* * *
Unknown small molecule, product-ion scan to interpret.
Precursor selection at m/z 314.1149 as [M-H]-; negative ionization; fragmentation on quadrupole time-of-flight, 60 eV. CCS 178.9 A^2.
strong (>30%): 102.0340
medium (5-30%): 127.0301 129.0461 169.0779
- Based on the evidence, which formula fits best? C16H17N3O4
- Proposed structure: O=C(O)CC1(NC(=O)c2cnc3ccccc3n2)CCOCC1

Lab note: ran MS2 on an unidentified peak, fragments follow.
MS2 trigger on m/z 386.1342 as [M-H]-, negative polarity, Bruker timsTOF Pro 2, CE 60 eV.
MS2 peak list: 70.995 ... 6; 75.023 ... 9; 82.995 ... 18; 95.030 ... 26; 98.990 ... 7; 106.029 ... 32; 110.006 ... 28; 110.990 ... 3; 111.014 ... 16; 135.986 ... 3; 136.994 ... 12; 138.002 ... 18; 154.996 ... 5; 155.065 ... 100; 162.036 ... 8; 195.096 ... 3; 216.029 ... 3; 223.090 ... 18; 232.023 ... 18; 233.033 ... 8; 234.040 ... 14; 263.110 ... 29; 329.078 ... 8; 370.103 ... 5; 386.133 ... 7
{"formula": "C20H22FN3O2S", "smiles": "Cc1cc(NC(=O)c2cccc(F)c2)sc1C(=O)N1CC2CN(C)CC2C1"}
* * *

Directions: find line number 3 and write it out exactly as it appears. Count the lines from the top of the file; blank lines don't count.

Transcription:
strong (>30%): 102.0340